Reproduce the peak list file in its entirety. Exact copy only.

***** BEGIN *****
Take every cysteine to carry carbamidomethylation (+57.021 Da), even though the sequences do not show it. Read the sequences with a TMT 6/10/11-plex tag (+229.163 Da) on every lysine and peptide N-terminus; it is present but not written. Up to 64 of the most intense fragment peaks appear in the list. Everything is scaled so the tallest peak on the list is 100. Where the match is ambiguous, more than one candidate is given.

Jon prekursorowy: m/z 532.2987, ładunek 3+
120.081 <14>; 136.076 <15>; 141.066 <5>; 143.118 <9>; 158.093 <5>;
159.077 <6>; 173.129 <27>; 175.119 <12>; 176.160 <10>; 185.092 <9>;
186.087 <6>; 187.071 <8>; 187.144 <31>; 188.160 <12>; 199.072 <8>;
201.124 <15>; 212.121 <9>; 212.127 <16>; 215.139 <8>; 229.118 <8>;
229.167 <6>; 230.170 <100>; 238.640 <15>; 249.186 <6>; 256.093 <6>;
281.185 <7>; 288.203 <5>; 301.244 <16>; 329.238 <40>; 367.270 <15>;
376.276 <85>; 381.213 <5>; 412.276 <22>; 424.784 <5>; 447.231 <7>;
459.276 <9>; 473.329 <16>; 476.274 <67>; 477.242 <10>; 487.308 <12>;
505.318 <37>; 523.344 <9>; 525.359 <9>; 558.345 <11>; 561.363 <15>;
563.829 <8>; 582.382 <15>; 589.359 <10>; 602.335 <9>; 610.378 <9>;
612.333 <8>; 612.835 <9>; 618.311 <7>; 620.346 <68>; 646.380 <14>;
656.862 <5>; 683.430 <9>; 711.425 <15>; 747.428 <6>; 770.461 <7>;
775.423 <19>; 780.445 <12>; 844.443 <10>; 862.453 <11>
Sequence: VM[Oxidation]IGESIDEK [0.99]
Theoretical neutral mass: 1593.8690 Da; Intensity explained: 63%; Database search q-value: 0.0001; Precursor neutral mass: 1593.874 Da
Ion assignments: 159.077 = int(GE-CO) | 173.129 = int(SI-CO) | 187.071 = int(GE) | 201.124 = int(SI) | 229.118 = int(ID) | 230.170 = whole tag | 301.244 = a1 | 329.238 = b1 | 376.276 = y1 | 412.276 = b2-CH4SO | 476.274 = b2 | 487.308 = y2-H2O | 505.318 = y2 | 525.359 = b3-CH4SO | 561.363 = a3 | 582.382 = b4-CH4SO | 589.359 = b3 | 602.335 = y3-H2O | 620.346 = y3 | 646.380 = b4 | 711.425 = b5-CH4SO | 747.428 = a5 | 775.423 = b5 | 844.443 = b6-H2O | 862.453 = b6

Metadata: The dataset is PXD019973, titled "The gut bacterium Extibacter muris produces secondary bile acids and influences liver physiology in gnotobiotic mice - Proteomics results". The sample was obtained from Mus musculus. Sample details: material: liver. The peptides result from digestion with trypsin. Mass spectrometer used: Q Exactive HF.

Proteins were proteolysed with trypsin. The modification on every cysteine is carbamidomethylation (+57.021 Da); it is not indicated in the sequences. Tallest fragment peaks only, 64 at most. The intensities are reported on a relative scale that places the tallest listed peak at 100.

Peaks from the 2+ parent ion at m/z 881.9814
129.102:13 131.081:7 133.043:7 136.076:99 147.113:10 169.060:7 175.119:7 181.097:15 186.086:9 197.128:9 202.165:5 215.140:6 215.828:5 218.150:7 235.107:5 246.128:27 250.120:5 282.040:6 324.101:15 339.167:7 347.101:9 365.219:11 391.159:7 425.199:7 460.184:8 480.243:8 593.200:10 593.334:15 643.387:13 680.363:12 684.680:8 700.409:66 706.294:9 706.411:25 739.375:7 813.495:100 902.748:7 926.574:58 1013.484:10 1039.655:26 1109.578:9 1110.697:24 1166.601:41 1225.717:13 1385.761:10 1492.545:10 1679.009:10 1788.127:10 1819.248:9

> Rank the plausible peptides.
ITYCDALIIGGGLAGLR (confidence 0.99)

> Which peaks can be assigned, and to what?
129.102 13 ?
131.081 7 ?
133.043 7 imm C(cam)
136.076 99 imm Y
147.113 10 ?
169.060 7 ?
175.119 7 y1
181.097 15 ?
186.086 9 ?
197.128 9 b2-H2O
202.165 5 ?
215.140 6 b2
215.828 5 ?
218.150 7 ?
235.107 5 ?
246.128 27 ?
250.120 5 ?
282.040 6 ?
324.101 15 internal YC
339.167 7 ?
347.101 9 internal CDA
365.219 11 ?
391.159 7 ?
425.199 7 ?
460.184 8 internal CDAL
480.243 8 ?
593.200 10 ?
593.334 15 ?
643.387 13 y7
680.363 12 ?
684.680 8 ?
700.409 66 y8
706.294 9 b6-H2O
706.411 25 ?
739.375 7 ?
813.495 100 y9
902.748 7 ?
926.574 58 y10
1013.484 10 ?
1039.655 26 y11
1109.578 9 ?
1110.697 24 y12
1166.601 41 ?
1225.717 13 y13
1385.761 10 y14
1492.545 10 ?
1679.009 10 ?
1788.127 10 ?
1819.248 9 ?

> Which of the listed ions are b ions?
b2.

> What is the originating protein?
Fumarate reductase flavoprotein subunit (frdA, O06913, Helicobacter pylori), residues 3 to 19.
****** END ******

Take every cysteine to carry carbamidomethylation (+57.021 Da), even though the sequences do not show it. Read the sequences with a TMT 6/10/11-plex tag (+229.163 Da) on every lysine and peptide N-terminus; it is present but not written. Up to 64 of the most intense fragment peaks appear in the list. Everything is scaled so the tallest peak on the list is 100. Where the match is ambiguous, more than one candidate is given.

Jon prekursorowy: m/z 532.2987, ładunek 3+
120.081 <14>; 136.076 <15>; 141.066 <5>; 143.118 <9>; 158.093 <5>;
159.077 <6>; 173.129 <27>; 175.119 <12>; 176.160 <10>; 185.092 <9>;
186.087 <6>; 187.071 <8>; 187.144 <31>; 188.160 <12>; 199.072 <8>;
201.124 <15>; 212.121 <9>; 212.127 <16>; 215.139 <8>; 229.118 <8>;
229.167 <6>; 230.170 <100>; 238.640 <15>; 249.186 <6>; 256.093 <6>;
281.185 <7>; 288.203 <5>; 301.244 <16>; 329.238 <40>; 367.270 <15>;
376.276 <85>; 381.213 <5>; 412.276 <22>; 424.784 <5>; 447.231 <7>;
459.276 <9>; 473.329 <16>; 476.274 <67>; 477.242 <10>; 487.308 <12>;
505.318 <37>; 523.344 <9>; 525.359 <9>; 558.345 <11>; 561.363 <15>;
563.829 <8>; 582.382 <15>; 589.359 <10>; 602.335 <9>; 610.378 <9>;
612.333 <8>; 612.835 <9>; 618.311 <7>; 620.346 <68>; 646.380 <14>;
656.862 <5>; 683.430 <9>; 711.425 <15>; 747.428 <6>; 770.461 <7>;
775.423 <19>; 780.445 <12>; 844.443 <10>; 862.453 <11>
Sequence: VM[Oxidation]IGESIDEK [0.99]
Theoretical neutral mass: 1593.8690 Da; Intensity explained: 63%; Database search q-value: 0.0001; Precursor neutral mass: 1593.874 Da
Ion assignments: 159.077 = int(GE-CO) | 173.129 = int(SI-CO) | 187.071 = int(GE) | 201.124 = int(SI) | 229.118 = int(ID) | 230.170 = whole tag | 301.244 = a1 | 329.238 = b1 | 376.276 = y1 | 412.276 = b2-CH4SO | 476.274 = b2 | 487.308 = y2-H2O | 505.318 = y2 | 525.359 = b3-CH4SO | 561.363 = a3 | 582.382 = b4-CH4SO | 589.359 = b3 | 602.335 = y3-H2O | 620.346 = y3 | 646.380 = b4 | 711.425 = b5-CH4SO | 747.428 = a5 | 775.423 = b5 | 844.443 = b6-H2O | 862.453 = b6

Metadata: The dataset is PXD019973, titled "The gut bacterium Extibacter muris produces secondary bile acids and influences liver physiology in gnotobiotic mice - Proteomics results". The sample was obtained from Mus musculus. Sample details: material: liver. The peptides result from digestion with trypsin. Mass spectrometer used: Q Exactive HF.

Proteins were proteolysed with trypsin. The modification on every cysteine is carbamidomethylation (+57.021 Da); it is not indicated in the sequences. Tallest fragment peaks only, 64 at most. The intensities are reported on a relative scale that places the tallest listed peak at 100.

Peaks from the 2+ parent ion at m/z 881.9814
129.102:13 131.081:7 133.043:7 136.076:99 147.113:10 169.060:7 175.119:7 181.097:15 186.086:9 197.128:9 202.165:5 215.140:6 215.828:5 218.150:7 235.107:5 246.128:27 250.120:5 282.040:6 324.101:15 339.167:7 347.101:9 365.219:11 391.159:7 425.199:7 460.184:8 480.243:8 593.200:10 593.334:15 643.387:13 680.363:12 684.680:8 700.409:66 706.294:9 706.411:25 739.375:7 813.495:100 902.748:7 926.574:58 1013.484:10 1039.655:26 1109.578:9 1110.697:24 1166.601:41 1225.717:13 1385.761:10 1492.545:10 1679.009:10 1788.127:10 1819.248:9

> Rank the plausible peptides.
ITYCDALIIGGGLAGLR (confidence 0.99)

> Which peaks can be assigned, and to what?
129.102 13 ?
131.081 7 ?
133.043 7 imm C(cam)
136.076 99 imm Y
147.113 10 ?
169.060 7 ?
175.119 7 y1
181.097 15 ?
186.086 9 ?
197.128 9 b2-H2O
202.165 5 ?
215.140 6 b2
215.828 5 ?
218.150 7 ?
235.107 5 ?
246.128 27 ?
250.120 5 ?
282.040 6 ?
324.101 15 internal YC
339.167 7 ?
347.101 9 internal CDA
365.219 11 ?
391.159 7 ?
425.199 7 ?
460.184 8 internal CDAL
480.243 8 ?
593.200 10 ?
593.334 15 ?
643.387 13 y7
680.363 12 ?
684.680 8 ?
700.409 66 y8
706.294 9 b6-H2O
706.411 25 ?
739.375 7 ?
813.495 100 y9
902.748 7 ?
926.574 58 y10
1013.484 10 ?
1039.655 26 y11
1109.578 9 ?
1110.697 24 y12
1166.601 41 ?
1225.717 13 y13
1385.761 10 y14
1492.545 10 ?
1679.009 10 ?
1788.127 10 ?
1819.248 9 ?

> Which of the listed ions are b ions?
b2.

> What is the originating protein?
Fumarate reductase flavoprotein subunit (frdA, O06913, Helicobacter pylori), residues 3 to 19.